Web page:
This one time I held a door open for a girl. Sounds simple, but it’s really not. It’s more like a product of careful childhood conditioning. Essentially, I went to Gentleman’s Camp growing up. Other kids went to Space Camp, but not me. My parents put a book in my hands, a book that divulged and unearthed the subtleties of manners and how gentlemen behave, dress, speak, sit, good boy. Among these was the admonition to hold the door open for women. I still do this often to this day.
But this one time I was entering the community college. I went there while in high school for the dual-credit classes—you know, the classic two-for-one sale that homeschoolers eat up ravenously so as to enter college as sophomores-but-really-almost-juniors. “Hello, my name is Smarter Than You.” (Yes, I was homeschooled.)
So I’m entering the threshold of the educational clearance sale, and while I still have the door in my hand, I see behind me this girl. She’s at that awkward distance away of twenty or so feet, which means I’m now in the doldrums of this debate: Do I stand here for longer than normal and hold this door open and look weird or even sinister, or do I just leave the door which means it’ll probably shut in her face by the time she reaches it? I didn’t have anywhere I needed to be in any form of urgency, so I held the door. The girl goes through it. I follow. She’s now walking ahead of me and turns to me. She asks, “What school did you go to?”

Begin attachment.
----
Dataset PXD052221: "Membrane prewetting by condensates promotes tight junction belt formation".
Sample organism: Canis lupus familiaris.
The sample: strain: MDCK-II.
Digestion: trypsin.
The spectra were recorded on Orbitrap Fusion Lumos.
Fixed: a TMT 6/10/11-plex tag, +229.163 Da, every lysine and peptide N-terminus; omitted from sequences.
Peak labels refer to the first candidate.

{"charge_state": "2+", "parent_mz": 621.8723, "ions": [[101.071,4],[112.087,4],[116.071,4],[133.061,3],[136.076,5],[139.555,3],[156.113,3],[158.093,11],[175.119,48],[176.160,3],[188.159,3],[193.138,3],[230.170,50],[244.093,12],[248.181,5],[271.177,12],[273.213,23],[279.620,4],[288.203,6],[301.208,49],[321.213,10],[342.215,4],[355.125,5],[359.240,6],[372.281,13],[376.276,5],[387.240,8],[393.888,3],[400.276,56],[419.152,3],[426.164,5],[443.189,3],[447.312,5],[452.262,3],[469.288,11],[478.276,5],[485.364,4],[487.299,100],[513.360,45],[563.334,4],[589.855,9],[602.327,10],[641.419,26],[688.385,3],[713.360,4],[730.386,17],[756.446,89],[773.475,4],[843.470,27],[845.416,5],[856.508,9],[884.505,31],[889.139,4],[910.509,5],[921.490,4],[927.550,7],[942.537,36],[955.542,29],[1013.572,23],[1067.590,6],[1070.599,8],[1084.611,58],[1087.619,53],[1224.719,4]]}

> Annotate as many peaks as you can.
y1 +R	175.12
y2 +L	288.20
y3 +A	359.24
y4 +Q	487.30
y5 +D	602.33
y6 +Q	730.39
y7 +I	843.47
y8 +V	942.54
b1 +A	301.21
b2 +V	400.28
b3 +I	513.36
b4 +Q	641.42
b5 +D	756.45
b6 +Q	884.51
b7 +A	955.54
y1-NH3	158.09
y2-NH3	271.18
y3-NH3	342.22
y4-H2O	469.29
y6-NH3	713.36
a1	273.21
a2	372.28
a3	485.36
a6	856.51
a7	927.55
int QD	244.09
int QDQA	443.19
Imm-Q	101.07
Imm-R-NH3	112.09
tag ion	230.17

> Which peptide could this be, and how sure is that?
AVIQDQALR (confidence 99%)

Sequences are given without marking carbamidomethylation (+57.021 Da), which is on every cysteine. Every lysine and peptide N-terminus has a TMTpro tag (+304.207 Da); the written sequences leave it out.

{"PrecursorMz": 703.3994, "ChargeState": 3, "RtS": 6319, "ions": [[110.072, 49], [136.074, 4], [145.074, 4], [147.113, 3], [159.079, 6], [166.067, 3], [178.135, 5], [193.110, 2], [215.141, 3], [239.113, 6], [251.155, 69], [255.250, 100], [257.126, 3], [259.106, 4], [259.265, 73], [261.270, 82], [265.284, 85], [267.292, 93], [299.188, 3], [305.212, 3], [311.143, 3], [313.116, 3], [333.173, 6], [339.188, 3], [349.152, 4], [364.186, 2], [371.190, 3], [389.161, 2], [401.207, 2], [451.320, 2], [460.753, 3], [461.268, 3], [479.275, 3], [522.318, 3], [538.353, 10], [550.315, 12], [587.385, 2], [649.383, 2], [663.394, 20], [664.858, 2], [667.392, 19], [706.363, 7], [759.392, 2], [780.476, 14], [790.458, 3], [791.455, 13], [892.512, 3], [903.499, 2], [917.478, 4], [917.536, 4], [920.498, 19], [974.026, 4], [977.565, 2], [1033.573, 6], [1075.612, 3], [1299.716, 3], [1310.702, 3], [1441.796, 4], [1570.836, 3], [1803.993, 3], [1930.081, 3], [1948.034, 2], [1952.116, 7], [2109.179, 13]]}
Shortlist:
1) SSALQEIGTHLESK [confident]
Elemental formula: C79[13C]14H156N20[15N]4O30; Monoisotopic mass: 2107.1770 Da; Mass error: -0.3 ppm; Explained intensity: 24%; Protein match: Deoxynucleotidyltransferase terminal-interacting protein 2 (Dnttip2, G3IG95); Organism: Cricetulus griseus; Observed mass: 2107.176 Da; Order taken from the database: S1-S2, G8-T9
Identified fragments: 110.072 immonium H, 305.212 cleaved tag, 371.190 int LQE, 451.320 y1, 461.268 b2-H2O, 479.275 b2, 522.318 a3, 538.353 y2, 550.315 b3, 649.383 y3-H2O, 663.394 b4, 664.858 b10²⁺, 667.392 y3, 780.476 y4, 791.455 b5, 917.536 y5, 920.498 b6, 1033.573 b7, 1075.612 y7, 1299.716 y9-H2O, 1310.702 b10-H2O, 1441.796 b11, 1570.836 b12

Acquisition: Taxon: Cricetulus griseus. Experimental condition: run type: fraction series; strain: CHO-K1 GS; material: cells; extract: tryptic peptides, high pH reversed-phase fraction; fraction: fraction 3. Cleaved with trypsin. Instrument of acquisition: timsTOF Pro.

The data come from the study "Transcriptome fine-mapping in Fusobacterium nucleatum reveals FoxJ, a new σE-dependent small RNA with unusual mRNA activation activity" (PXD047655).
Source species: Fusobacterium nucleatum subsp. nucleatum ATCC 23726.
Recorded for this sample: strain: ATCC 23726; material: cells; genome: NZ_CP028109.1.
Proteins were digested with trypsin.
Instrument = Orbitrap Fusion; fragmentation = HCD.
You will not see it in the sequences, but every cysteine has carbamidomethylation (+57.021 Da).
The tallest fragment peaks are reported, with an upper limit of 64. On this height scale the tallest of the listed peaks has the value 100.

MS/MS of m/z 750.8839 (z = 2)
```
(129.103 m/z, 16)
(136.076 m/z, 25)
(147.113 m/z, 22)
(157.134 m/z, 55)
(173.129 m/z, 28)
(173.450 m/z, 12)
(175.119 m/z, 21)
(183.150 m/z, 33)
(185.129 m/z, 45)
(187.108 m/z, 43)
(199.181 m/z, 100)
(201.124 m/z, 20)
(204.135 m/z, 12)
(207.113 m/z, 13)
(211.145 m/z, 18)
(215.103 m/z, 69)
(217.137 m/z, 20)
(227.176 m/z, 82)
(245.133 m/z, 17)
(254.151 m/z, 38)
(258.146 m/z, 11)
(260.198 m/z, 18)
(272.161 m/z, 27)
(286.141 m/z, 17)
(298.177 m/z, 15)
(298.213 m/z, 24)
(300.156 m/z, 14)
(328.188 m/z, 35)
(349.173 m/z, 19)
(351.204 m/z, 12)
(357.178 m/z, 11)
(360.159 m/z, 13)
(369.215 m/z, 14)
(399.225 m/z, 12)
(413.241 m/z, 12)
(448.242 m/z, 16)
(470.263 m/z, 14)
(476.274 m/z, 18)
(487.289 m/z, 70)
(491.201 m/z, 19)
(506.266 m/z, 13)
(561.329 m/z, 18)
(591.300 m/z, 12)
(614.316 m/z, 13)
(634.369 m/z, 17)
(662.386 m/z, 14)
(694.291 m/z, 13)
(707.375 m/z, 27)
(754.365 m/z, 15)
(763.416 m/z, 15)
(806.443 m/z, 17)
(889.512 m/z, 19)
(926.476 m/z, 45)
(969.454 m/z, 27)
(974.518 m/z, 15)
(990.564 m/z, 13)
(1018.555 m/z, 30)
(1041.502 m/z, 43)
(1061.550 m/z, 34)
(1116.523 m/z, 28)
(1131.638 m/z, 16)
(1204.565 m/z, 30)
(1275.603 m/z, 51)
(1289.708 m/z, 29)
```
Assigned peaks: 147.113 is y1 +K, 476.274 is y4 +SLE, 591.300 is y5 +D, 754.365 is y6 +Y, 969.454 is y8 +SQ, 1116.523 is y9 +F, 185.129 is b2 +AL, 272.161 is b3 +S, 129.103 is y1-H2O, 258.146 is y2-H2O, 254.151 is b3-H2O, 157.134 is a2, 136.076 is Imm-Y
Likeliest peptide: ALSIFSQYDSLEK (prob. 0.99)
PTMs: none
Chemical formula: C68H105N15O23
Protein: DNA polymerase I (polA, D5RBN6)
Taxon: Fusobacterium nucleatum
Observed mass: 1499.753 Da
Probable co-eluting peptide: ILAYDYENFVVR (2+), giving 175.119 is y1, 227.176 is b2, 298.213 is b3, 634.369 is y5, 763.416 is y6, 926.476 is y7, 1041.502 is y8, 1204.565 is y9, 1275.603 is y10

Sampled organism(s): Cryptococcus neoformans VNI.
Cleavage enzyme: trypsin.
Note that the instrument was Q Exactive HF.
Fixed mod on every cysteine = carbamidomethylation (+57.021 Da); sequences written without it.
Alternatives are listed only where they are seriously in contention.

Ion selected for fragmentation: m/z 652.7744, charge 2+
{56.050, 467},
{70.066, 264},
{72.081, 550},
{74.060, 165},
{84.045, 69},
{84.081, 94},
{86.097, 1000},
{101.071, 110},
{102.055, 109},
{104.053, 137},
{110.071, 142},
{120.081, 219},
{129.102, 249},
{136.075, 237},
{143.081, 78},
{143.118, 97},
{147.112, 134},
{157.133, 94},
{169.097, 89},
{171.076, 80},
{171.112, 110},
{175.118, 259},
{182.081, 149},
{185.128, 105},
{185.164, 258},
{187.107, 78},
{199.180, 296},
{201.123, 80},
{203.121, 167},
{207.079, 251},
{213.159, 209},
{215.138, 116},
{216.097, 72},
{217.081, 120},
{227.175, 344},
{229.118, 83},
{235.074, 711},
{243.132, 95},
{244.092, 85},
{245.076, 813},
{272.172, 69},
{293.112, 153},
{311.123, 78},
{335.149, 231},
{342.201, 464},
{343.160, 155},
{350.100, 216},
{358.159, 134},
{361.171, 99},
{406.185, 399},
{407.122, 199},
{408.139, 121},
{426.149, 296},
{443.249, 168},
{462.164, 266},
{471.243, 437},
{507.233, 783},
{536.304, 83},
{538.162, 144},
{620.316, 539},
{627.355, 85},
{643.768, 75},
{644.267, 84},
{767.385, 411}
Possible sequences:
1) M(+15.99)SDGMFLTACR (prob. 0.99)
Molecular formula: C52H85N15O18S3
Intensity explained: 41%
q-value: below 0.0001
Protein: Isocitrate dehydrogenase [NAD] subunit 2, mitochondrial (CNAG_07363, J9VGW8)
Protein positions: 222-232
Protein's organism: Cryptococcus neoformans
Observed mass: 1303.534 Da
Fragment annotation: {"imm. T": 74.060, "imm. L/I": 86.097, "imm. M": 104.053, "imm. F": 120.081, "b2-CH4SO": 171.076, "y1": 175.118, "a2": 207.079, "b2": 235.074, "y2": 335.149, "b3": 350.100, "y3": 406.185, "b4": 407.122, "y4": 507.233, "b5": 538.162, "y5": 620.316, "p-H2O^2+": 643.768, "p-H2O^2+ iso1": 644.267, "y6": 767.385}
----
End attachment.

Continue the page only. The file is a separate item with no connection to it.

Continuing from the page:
I’m taken aback for three reasons. First, I usually just receive, “Thanks,” or, “Preciate it,” when this happens, not an interrogation. But second, I was homeschooled. And that poses a problem, because third, I freely admit I held the door open because this girl was rather attractive. And of course the main reason guys ever do things for women who are good looking is because there is a miniscule hope (and honest belief) that somehow the cosmic alignment will come about in their temporal sphere to where their benevolent actions will result in a date with this woman. Hope is the bedrock of existence. But while this girl had no clue she was doing it, she had effectively checkmated any potentiality of a date coming from my holding the door open for her. Because here’s how this would have gone down:
“What school did you go to?”
“Oh, uh . . . well. I’m homeschooled.”
“Oh. Like, still in high school?”
“Oh . . .”
“You, um . . . wanna go out to dinner this weekend?”
“What, are you going to bring your mom along?”
“Ha ha, oh wow, that’s . . . ha ha, that’s funny, uh . . . well, yeah she’d be driving me.”
That kind of conversation doesn’t work. So I secondly freely admit I told this girl, “Oh, just some private school outside of Dallas. Real small.” Homeschoolers will do anything to keep from admitting they’re homeschooled to the not-homeschooled populace and, thus, end up donning the stereotypical stigma that goes with it.
Her response to my lie was, “Well, whatever it was they obviously taught you guys manners.” I asked her what she meant and she said something about how guys don’t open doors or something along those lines. And then she walked off.
I only tell this story because holding the door open meant a lot to her, which is odd in that I’ve never been met with a question-and-answer session upon letting a girl go through first. But sometimes small things go a long way. But even so I can’t claim purity of motives because what I did only highlights what we all do too often, which is treat people nicely if we take a fancy to them.